First Docker, now Mesos: Windows broadens its support in containers

Microsoft teams with Mesosphere, making Windows servers easier to manage and expanding Azure's appeal

First Docker, now Mesos: Windows broadens its support in containers

Mesos -- cluster management software that has also become a container-management tool -- is now available for Windows, exactly like Docker.

The news is a double win for Microsoft: Mesos will enable Linux admins to manage Windows servers at scale with familiar tools, and it provides yet another way for Microsoft to get customers to deploy Linux workloads in Azure.

Microsoft and key Mesos developer Mesosphere in joint announcements last week talked up Mesos on Windows' ability to leverage the same API set as its Linux counterpart, as well as the ability to integrate with Mesosphere's data-center management product DCOS.

"While this is still a technical proof-of-concept," Microsoft said in its blog post, "it opens possibilities by giving organizations a way to combine both Windows Server and Linux machines into a single pool of resources in their data center or cloud."

Mesos Windows Mesosphere

Mesos manages fleets of machines -- Linux and Windows alike -- via the same APIs on either platform.

Such massive-scale resource management has been a key selling point of Microsoft Azure, especially in its client-side Azure Service Fabric. In theory, adding Mesos support to Windows allows Windows admins to leverage the existing (and growing) pool of Mesos-based tools for managing machines at scale for the sake of running containerized applications.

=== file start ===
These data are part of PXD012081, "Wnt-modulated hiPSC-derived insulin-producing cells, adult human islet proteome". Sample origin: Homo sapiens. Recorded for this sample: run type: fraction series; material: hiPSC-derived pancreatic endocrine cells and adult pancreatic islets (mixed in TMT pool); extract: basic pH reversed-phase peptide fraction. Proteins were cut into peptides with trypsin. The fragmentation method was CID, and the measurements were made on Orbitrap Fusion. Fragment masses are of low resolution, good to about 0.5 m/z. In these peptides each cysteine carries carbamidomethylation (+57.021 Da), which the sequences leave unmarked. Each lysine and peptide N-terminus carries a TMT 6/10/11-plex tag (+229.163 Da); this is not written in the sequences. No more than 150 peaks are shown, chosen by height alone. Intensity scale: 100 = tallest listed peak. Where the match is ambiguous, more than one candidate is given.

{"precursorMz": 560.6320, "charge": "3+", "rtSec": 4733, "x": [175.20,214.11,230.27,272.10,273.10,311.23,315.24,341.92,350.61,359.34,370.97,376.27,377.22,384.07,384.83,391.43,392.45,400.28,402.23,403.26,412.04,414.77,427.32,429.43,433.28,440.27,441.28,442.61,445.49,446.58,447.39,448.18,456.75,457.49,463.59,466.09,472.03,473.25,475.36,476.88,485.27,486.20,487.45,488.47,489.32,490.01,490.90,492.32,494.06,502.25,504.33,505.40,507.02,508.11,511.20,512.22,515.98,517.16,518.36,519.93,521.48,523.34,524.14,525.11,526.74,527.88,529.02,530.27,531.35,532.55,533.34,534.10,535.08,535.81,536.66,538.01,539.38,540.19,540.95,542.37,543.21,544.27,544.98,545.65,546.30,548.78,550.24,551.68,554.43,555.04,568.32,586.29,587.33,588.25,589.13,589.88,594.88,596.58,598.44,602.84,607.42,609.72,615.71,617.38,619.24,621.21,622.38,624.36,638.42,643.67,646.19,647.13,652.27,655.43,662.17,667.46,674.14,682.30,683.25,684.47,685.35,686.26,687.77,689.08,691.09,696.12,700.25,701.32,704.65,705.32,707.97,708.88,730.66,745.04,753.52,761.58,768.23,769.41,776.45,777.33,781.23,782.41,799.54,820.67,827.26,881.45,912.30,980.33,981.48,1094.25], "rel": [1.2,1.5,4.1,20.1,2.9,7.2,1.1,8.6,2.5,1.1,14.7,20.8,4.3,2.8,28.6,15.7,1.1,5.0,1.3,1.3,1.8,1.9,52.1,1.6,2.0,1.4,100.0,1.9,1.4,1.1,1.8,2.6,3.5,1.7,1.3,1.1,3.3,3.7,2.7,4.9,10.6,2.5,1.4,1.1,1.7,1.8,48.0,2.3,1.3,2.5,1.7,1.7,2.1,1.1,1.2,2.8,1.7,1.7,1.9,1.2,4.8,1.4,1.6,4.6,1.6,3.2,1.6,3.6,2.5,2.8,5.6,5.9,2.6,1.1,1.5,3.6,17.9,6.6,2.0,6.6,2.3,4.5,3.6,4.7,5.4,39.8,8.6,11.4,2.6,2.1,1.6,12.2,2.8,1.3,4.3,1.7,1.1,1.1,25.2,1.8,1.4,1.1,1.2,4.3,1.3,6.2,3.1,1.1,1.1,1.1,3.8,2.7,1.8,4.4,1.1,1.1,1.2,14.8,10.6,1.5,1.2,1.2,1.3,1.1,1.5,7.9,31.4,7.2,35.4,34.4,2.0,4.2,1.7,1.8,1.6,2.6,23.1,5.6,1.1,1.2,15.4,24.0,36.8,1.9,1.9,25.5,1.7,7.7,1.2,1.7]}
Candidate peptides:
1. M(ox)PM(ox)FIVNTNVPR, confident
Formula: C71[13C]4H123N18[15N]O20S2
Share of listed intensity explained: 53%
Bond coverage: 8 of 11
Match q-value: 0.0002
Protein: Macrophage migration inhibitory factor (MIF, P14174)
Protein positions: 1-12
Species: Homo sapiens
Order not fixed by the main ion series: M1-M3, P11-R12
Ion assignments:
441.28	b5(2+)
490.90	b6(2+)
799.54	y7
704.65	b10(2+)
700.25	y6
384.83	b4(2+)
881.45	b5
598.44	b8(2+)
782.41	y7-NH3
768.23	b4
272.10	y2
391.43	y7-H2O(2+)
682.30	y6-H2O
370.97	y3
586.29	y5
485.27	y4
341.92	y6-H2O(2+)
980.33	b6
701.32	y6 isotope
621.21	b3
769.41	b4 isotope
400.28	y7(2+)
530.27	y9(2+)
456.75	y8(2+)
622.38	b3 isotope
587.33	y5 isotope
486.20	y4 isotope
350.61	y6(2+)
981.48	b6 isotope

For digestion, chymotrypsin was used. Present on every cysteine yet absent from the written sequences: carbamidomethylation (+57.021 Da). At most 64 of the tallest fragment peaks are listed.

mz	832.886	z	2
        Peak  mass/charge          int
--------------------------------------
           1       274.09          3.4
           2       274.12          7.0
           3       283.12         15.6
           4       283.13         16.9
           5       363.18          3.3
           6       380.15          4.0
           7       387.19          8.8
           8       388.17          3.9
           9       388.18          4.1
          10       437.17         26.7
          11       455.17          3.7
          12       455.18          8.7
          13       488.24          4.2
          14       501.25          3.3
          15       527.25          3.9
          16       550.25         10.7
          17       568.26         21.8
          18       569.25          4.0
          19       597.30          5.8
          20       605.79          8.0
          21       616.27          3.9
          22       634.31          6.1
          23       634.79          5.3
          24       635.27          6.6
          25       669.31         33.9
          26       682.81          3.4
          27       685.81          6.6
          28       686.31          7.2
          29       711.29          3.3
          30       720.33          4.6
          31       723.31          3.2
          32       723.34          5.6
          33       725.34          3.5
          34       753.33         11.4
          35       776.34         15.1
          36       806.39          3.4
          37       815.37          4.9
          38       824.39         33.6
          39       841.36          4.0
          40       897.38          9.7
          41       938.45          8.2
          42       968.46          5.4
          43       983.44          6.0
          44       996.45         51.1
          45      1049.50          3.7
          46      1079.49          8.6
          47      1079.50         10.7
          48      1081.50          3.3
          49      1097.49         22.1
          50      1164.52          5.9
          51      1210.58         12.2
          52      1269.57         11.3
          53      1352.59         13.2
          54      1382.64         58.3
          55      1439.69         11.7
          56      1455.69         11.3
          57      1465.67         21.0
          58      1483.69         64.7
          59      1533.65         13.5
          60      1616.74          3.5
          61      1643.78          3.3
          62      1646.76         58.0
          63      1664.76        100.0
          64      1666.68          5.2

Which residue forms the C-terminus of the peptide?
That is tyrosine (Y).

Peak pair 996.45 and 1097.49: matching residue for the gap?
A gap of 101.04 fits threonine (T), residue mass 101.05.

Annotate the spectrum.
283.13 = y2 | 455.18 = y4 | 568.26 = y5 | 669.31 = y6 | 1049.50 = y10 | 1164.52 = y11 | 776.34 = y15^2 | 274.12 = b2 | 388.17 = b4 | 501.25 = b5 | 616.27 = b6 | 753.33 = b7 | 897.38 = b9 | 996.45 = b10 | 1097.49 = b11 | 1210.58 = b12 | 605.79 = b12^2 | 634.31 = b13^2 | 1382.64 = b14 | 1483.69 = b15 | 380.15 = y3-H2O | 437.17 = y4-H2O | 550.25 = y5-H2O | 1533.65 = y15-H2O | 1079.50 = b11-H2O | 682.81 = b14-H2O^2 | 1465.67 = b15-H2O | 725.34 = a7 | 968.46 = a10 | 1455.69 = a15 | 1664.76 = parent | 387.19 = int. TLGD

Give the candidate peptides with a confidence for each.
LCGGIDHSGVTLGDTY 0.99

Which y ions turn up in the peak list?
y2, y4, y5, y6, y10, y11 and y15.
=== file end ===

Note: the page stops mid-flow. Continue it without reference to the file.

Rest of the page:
Microsoft Azure CTO Mark Russinovich cited this as a key usage example and said Microsoft is attempting to broaden its appeal by "working with companies across Linux, open source, proprietary software, and everything in between." Mesos is already deployed in Microsoft Azure for Linux users, in response to customer demand, Russinovich noted.

Having Windows servers behave like Linux servers at the macro-management level works in Microsoft's favor. Aside from giving the company a selling point for Azure as a multiplatform platform, it also allows Microsoft to make a better case for having Windows Server and Linux workloads intermixed freely in a local data center -- which feeds into the company's ambitions to build a hybrid cloud by leveraging customers' existing data center resources (such as their existing investment in Windows Server).

Unconfirmed reports have circulated that Microsoft might acquire Mesosphere, with a potential price tag of up to $1 billion. If true, Microsoft might further build Mesos as a fabric for Linux on Azure as a complement to what Microsoft has already created for Windows Server.

Copyright © 2015 IDG Communications, Inc.